Troubling Virginia Case Allows "Legal Fiction Plea"

On July 20, 2018, a court in Fairfax County, Virginia, approved of a "legal fiction plea."  The decision, from the Nineteenth Judicial Circuit of Virginia, begins with the following explanation of the issue and its holding:
The issue before this Court is whether a criminal defendant may knowingly plead guilty to a crime that he factually did not commit, and whether the Court can convict him based on such a plea.  This Court refers to such pleas as "legal fiction pleas," and holds that a defendant may enter such a plea as part of a plea agreement to avoid a potential conviction of a more serious crime or imposition of a worse sentence.  As long as a defendant fully understands that he could not otherwise be convicted of the lesser crime and asserts that he is entering the plea nonetheless for his own perceived benefit, courts should accept such pleas. 
It is worth noting that, according to the court, Virginia generally does not require "the introduction of evidence to sustain a conviction based upon a plea of guilty."  Later in its opinion, the court offers these additional thoughts. 
Can a defendant plead guilty to a crime that he factually could not have committed with his eyes wide open to take advantage of a favorable disposition?  This Court concludes that a defendant may plead guilty to a crime he never committed under these circumstances. ... This conclusion is unsurprising when one considers a similar, counterintuitive form of a guilty plea - the Alford plea.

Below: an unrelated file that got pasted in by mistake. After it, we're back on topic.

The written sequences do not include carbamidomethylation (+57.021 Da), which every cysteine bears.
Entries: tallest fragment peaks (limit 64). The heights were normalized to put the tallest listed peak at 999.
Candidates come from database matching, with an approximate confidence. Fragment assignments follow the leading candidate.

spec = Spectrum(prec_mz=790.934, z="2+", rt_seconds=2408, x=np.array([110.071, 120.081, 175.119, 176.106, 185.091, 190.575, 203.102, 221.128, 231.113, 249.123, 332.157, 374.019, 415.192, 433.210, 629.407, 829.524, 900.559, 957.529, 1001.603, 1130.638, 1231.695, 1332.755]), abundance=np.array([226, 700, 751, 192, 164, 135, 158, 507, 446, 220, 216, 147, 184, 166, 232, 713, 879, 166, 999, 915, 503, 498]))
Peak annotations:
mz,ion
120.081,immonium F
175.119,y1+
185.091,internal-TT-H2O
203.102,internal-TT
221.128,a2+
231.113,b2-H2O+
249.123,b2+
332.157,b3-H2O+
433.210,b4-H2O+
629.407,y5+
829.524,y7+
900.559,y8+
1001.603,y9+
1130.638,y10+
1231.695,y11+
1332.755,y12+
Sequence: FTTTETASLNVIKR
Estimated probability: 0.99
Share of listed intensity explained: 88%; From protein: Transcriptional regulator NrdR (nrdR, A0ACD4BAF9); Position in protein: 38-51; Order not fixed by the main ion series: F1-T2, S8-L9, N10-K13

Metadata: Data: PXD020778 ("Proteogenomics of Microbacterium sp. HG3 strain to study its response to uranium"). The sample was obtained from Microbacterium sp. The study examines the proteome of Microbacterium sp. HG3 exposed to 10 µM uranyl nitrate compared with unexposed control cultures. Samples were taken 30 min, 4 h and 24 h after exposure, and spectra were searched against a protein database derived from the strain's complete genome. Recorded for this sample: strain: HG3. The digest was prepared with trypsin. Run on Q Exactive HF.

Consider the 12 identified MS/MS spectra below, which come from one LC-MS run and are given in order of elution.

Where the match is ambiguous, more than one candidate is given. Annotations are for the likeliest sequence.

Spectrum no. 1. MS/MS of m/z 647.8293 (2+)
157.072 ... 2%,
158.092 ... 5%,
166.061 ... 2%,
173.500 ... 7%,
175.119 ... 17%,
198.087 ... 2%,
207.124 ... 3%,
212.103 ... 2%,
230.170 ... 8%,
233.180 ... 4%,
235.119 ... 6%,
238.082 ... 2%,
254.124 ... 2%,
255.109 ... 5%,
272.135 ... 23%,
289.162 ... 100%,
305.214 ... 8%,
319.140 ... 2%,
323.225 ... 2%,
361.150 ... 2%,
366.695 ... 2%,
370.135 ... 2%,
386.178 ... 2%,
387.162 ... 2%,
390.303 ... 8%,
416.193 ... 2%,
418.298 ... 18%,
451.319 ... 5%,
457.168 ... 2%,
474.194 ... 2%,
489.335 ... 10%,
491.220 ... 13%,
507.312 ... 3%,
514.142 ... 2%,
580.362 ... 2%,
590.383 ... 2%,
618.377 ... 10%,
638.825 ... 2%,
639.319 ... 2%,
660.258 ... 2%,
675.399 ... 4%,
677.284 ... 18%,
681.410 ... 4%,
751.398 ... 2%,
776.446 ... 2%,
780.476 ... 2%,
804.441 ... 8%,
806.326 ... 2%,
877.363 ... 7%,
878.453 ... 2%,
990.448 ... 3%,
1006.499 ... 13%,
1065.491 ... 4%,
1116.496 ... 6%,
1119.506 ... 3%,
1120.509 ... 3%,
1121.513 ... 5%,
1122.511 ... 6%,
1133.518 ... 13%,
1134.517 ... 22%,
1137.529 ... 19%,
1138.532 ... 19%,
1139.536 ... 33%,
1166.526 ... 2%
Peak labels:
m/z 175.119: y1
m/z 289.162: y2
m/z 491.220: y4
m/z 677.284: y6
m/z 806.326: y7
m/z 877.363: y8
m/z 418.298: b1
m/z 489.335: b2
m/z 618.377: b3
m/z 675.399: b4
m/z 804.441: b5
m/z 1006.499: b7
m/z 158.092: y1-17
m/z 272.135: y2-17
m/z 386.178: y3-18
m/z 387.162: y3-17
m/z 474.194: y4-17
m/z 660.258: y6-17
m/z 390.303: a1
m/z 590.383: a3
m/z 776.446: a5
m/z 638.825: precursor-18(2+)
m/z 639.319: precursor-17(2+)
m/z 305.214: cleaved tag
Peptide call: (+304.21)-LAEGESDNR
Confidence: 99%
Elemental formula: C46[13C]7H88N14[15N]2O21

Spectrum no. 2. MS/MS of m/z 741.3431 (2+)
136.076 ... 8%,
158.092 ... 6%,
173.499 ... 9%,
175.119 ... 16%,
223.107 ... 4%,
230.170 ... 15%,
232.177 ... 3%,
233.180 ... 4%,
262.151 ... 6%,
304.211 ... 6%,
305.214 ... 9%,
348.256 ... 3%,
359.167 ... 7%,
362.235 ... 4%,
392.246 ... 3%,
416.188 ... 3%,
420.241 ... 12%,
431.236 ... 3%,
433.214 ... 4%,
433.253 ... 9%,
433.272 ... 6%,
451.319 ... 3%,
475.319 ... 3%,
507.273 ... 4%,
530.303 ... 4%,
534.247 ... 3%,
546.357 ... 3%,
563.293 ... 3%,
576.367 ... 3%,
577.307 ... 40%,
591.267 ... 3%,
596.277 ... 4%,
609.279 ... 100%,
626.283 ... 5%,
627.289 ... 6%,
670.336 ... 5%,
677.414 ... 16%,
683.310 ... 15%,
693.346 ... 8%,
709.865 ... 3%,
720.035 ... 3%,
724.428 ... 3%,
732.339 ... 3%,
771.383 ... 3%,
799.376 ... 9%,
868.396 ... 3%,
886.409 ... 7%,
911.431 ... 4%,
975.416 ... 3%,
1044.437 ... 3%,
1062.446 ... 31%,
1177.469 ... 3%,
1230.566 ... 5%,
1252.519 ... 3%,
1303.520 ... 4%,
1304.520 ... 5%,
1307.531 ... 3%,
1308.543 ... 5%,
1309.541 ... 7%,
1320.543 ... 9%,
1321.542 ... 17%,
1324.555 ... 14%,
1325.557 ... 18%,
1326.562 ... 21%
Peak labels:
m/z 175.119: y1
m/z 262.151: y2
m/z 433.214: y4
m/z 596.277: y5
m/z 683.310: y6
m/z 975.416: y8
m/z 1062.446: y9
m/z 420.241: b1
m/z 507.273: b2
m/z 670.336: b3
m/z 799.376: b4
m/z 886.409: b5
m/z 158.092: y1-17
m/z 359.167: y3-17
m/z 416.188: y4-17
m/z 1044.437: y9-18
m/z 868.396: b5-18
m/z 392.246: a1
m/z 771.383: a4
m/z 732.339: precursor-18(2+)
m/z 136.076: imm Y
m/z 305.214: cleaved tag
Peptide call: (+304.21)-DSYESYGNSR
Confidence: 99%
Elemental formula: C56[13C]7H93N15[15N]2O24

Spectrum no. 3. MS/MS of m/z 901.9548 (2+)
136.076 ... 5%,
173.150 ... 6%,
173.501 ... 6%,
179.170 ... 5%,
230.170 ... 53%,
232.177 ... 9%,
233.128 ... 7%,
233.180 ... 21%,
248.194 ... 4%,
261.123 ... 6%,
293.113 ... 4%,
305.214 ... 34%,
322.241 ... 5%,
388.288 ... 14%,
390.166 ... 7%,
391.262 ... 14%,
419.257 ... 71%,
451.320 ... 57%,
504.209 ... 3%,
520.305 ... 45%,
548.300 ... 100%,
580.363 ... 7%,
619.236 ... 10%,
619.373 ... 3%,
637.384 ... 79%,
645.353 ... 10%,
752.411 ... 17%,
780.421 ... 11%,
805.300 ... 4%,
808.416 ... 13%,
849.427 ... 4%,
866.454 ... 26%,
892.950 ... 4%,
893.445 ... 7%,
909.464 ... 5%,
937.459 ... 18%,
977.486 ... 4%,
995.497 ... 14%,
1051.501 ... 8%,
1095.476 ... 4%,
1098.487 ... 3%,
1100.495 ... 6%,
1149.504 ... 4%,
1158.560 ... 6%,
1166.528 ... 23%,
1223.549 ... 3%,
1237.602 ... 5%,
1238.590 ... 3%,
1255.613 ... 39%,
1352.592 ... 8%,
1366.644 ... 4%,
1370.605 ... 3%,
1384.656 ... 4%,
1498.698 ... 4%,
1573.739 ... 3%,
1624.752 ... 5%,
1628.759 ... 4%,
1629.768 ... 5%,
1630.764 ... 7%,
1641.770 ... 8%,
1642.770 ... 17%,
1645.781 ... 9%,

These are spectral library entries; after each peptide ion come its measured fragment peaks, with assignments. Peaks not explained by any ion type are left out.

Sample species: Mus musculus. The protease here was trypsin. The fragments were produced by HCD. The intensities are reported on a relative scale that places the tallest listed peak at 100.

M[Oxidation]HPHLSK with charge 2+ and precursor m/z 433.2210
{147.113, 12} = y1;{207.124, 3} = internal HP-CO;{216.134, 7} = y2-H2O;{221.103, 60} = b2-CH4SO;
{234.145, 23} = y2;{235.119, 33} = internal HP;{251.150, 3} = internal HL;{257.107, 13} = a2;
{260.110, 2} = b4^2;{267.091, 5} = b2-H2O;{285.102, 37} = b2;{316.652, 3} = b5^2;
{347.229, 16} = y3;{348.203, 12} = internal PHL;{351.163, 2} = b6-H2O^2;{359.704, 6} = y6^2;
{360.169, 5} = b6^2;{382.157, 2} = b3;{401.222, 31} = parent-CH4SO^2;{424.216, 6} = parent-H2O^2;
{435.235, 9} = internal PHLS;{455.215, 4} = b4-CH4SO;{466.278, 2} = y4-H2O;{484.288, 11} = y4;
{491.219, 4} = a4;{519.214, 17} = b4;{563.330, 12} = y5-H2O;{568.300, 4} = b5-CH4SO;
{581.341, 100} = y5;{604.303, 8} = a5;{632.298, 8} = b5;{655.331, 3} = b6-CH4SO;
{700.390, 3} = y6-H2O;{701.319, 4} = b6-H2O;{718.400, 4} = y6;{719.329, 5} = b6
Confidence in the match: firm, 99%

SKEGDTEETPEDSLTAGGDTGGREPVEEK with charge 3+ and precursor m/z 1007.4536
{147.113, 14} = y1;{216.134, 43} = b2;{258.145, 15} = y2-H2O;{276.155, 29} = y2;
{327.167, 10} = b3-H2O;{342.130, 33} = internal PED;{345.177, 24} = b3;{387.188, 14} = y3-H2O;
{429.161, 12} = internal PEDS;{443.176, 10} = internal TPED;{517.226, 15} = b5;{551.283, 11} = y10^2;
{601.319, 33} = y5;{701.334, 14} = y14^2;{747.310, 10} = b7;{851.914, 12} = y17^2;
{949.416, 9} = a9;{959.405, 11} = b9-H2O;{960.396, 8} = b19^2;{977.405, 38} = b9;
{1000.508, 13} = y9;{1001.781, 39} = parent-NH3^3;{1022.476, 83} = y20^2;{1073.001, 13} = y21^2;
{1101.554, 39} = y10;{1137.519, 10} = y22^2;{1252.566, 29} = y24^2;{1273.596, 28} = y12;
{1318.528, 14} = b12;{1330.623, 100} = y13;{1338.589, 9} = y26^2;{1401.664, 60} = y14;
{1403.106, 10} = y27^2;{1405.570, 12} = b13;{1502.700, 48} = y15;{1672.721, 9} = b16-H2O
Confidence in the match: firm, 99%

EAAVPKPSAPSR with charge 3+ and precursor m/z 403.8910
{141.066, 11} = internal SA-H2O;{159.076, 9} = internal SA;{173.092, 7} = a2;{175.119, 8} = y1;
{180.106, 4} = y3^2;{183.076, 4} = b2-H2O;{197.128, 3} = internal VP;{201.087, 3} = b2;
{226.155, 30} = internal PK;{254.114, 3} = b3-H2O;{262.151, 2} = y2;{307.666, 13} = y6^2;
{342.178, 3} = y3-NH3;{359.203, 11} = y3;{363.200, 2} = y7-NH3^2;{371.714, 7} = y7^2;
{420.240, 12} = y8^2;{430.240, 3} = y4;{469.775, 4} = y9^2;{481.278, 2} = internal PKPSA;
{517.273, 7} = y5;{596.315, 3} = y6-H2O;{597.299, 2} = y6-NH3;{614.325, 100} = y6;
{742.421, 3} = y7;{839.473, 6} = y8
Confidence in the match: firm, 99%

I recommend reading the entire opinion - available here.  

This case contains many troubling elements, such as the fact that Virginia allows guilty pleas without any evidence to sustain the conviction and that this court is now willing to even accept a guilty plea to an offense it knows the defendant did not commit.  As a general matter, I think this case is another example of how distant the modern plea bargaining system is from what was envisioned by the Supreme Court in the 1970 Brady case.  I would also argue that the Court’s analogy to Alford here is inconsistent with that case's holding, especially when it’s examined in the historical context of the Court’s plea decisions at the time.  I discuss both of these issues in my piece on the history of plea bargaining in the United States - The Brady Safety Valve (available for free download here).  I also think the court’s opinion here raises further concerns about plea bargaining’s innocence problem (discussed in my piece entitled The Innocent Defendant’s Dilemma - available for free download here), particularly as legal fiction pleas relate to the creation of sentencing differentials and questions of voluntariness.  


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